Tuesday, 30 October 2012

Making the most of the conference experience


Since it is so close to the Eurostar conference in Amsterdam I thought I would post a conference related blog. #esconfs @esconfs -

I had planned to do this blog article a few weeks ago when I posted on twitter about the point of conferences is not all about the tracks but about the conferring. Many thanks to Rob Lambert The social tester for spurring me to complete this post together with his great A quick guide to Eurostar 2012

What?  You have not read it yet!!!  Then please stop reading this and go and do so…… (There Rob plug over with I expect the cheque to be in the post tomorrow or at least buy me a drink at Eurostar!)

This article is not going to be a “you should do this or should do that” and follows some of the messages that Rob states in his article. I remember my first conference (many, many years ago) and how it can be very intimidating.  It is even worse if you are little shy or a quiet type.

The best value you can get from a conference is not from the tracks or the keynotes but from talking to other people and conferring.  You soon learn that the problems you face in your day to day job are similar to others. This may help you to feel that you are not alone and that the issues you face are normal.  It is so easy within our profession to become insular and trapped in our own bubble.  Conferences gives you a great opportunity to see that the issues you experience are common and others are facing the same problems.  This is a great part of attending conferences to discuss these issues with others and sometimes you may discover solutions which could help you resolve the problems you are facing.

There are many ‘strong’ characters in the software testing community and some can appear to be very intimidating.  Try not to be scared and approach them, maybe just listen to begin with; this is what I did at my first few conferences and I felt too nervous or inferior to even think about taking part in the conversation.   It was at one conference when, what I would consider, a high profile figure within the testing community  asked for my thoughts about a topic I was listening to with a group of people.  So I said what I thought and the person took what I said and said this was a great example of the point being made.  This made me feel good and that I had something worthwhile to say.  This one encounter at this conference changed my whole perspective of the testing community and spurred me to start writing this testing blog.  So the conference can change you and encourage you in unexpected ways.  (Thanks Michael B – your encouragement has led to all of this from your keen observations)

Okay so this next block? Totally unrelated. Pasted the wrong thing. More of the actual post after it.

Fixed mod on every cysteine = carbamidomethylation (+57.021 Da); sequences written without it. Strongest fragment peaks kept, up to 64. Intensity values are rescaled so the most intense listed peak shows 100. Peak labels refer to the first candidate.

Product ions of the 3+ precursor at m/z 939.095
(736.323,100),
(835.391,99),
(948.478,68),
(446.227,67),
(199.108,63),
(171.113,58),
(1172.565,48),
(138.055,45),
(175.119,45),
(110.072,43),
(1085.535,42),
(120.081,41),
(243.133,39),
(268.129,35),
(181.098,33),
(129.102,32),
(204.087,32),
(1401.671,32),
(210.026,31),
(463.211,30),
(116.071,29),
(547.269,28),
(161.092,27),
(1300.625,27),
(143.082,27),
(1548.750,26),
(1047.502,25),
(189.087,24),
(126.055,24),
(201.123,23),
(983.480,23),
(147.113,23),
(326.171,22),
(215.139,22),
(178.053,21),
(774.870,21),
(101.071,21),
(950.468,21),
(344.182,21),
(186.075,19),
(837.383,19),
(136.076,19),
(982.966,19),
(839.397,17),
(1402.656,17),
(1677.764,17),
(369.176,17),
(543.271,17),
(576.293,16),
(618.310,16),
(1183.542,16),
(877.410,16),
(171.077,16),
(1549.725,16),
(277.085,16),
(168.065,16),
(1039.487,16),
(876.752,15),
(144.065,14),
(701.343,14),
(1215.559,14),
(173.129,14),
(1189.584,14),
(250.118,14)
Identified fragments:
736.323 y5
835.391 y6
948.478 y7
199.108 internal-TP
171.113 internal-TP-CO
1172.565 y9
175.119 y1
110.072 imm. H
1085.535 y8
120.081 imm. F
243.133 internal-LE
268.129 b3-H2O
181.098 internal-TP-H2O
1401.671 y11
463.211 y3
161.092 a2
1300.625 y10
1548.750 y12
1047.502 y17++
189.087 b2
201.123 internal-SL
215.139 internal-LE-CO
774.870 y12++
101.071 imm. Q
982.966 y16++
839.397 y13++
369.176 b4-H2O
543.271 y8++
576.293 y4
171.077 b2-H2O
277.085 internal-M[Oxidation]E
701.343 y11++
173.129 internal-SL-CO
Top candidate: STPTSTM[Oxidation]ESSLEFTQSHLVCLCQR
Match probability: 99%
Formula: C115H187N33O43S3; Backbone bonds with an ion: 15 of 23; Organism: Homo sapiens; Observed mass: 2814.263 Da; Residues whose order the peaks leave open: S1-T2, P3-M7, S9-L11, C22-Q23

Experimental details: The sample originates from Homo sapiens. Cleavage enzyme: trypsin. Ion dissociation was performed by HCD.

At the conference lookout for non-conference social meets they are sometimes advertised on twitter.  You are not on twitter?  Please do join twitter it is a great way to interact with the whole testing community worldwide. I am @steveo1967 on twitter if you want to find me.  Others are word of mouth so it is important to socialise with people at a conferences.

Do not attend every single track at the conference doing so will exhaust you and place you under a lot of pressure.  Take some time out to reflect on  what you have attended maybe even write it up on a blog or as notes to follow up at work.  Even better take some time out to visit the expo or the great sights around the venue.  A conference is not about the number of tracks you attend or making sure you fill all your time with attending lectures.  I tried to do that for the first few conferences I attended and it did not work I had no time to reflect on what had been said and forgot so much useful information.

I have met many wonderful people at conferences and some of them have gone on to be close acquaintances that I have regular contact with even inviting them to my home.  All it takes is a little courage to try and get involved; this is so difficult to do for some but very much worth it.

I would say to that who are regulars at conferences if you spot someone on their own please try to approach them and introduce yourself. At the Eurostar conference this year there is a new concept called the community hub,  which is being hosted by Peter Morgan.  I recommend that you come along and practice doing a little socialising.

ENJOY YOURSELF – it seems strange to say that but I have seen so many people come to a conference with a unhappy face – they have come because they have been told to or feel like an outsider.  Make the most of the conference by taking part and becoming a part of the community.  The testing community can be intimidating for an outsider but if you take those first wobble steps to becoming a part of the community then it welcomes you with open arms and lots of support.

You never know you may meet someone at the conference who changes your life or at least makes you think in a different way.

In memory of Ola Hylten whom I first met at a Eurostar Conference

1 comment:

  1. Hi John,

    Thanks for the plug. I'll certainly buy you a beer next week :)

    Great article too. I too spent the first few conferences just listening to others and seeking out ideas about testing.

    good stuff.